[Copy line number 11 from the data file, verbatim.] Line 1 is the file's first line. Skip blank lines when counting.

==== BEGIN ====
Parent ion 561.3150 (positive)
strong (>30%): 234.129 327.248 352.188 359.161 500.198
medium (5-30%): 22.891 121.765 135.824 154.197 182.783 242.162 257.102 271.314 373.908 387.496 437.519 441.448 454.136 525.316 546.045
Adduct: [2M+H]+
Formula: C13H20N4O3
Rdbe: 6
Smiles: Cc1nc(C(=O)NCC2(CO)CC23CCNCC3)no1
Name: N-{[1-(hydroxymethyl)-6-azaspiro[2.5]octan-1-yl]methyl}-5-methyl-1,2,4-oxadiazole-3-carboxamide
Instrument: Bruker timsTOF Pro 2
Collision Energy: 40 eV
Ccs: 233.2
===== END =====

Ccs: 233.2